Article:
2019.06.12 Charitable Giving Brings Many Blessings 布施功德 得福甚多

Wondrous Lotus Sutra  靜思妙蓮華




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2019.06.12

Charitable Giving Brings Many Blessings

布施功德得福甚多

 

From Dharma Master Cheng Yen’s notes:

>> "We must spread the seeds of goodness across fields of merits and virtues and help everyone grow the sprouts of Bodhi. Buddhas and Arhats represent fields of merits and virtues. Replete with excellent virtues, they can give rise to infinity. [In this way], all sentient beings attain excellent merits and virtues, spread good seeds across fields of blessings and be reverent in making offerings to the Buddha, Dharma and Sangha, the Three Treasures. They extend the Buddha's wisdom-life and cultivate fields of merits, virtues and blessings."

>> All at once, they fulfill the path of the Srotapanna, the path of the Sakrdagamin, the path of the Anagamin and the path of the Arhat, eliminating all Leaks. Abiding deep in Samadhi, they all attain freedom. They are replete with the Eight Liberations.  [Lotus Sutra, Chapter 18 - On Taking Joy in Others' Merits and Virtues]

>> "So, what do you think? Would this great benefactor's merits and virtues be plentiful or not?" Maitreya replied to the Buddha, "World-Honored One, such a person would have so many merits and virtues that they would be infinite and boundless."  [Lotus Sutra, Chapter 18 - On Taking Joy in Others' Merits and Virtues]

>> "Even if this benefactor were only to give sentient beings all the delightful objects, he would still attain infinite merits and virtues. How much more so for helping them attain the fruit of Arhatship!"  [Lotus Sutra, Chapter 18 - On Taking Joy in Others' Merits and Virtues]

>> Even if this benefactor were only to give sentient beings all the delightful objects, he would still attain infinite merits and virtues: Giving blessings has many meanings. Just by giving them these delightful objects, he has already [created] boundless blessings.

>> How much more so for helping them attain the fruit of Arhatship!: How much more so for transforming them with the Dharma and helping them go beyond the stage of learning, the merits and virtues of which are incalculable. This measures the benefactor's merits and virtues.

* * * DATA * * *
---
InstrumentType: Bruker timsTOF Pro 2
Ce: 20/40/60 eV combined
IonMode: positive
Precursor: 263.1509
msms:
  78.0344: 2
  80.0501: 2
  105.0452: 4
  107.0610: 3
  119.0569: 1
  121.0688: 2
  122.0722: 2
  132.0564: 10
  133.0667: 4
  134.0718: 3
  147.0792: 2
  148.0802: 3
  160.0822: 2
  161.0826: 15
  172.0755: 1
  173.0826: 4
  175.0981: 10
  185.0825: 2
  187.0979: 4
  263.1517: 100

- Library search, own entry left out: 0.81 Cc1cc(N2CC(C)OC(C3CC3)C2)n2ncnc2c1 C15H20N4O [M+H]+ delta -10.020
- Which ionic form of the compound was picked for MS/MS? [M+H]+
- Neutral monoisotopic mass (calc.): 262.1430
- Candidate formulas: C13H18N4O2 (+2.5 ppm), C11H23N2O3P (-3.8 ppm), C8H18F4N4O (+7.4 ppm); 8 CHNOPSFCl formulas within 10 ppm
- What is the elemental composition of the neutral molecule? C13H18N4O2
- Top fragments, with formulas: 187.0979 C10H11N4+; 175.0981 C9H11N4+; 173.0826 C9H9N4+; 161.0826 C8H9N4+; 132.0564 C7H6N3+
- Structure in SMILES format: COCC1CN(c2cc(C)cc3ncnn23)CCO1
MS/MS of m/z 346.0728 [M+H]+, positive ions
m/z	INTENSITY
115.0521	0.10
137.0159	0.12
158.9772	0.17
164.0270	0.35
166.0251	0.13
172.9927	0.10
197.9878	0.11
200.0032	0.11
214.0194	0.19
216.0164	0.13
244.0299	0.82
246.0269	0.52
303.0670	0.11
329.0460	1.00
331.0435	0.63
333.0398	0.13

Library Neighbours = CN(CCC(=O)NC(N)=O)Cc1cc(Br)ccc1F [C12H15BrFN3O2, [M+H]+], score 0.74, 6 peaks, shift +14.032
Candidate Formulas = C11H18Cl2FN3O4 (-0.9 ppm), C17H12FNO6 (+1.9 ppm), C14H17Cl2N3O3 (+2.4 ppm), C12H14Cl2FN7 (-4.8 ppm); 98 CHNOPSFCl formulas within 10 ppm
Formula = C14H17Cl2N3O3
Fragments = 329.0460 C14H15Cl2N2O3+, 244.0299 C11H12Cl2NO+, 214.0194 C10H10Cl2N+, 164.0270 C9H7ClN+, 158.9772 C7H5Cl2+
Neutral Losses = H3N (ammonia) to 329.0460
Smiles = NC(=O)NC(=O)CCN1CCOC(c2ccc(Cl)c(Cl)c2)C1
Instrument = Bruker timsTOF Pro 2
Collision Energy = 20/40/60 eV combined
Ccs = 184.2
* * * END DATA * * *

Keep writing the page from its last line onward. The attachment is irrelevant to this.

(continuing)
"We must spread the seeds of goodness across fields of merits and virtues
and help everyone grow the sprouts of Bodhi.
Buddhas and Arhats represent fields of merits and virtues.
Replete with excellent virtues, they can give rise to infinity.
[In this way], all sentient beings
attain excellent merits and virtues,
spread good seeds across fields of blessings
and be reverent in making offerings
to the Buddha, Dharma and Sangha, the Three Treasures.
They extend the Buddha's wisdom-life and cultivate fields of merits, virtues and blessings."

We should all be mindful. This passage helps us understand how to [cultivate] blessed fields of merits and virtues. It says here that. "We must spread the seeds of goodness across fields of merits and virtues." We must find a way to scatter seeds across these fields, sowing them in the field of everyone's heart, hoping that everyone will be able to move in the direction of goodness and blessings. What is the source of these blessings? Goodness helps everyone develop sprouts of Bodhi. The goodness in our hearts gives us a sense of direction. We should understand this clearly from the start. How should we begin to cultivate these fields of blessings?

"Buddhas and Arhats represent fields of merits and virtues." The Dharma and its true principles began with the Buddha. He awakened to the true principles and the Right Path. After the Buddha became enlightened, He wished to help everyone understand these principles by finding a way to open up this path and help everyone walk it. So, the Buddha had but a single aspiration, and this aspiration was to find a way to spread the Dharma far and wide. In this way, a single person's awakening could be spread to everyone so that they too might have the chance to awaken. For the universal true principles behind all things in the world to be made comprehensible to all, this must begin from a seed. But where could He go to find these seeds and go about creating these circumstances? The Buddha thought about it. This led Him to think of the five people who had followed Him out of the palace to engage in spiritual practice.

Those five had followed Him to engage in spiritual practice. However, there was also a time when circumstances led those five people to turn against the prince. They abandoned him, leaving the prince. When the prince was alone by himself, His heart was untroubled, and he was able to focus and quiet His mind. Sitting beneath the Bodhi-tree, he earnestly engaged in silent meditation. He would experience all kinds of different psychological states, but he conquered all those illusory states of mind. This is known as "subduing maras."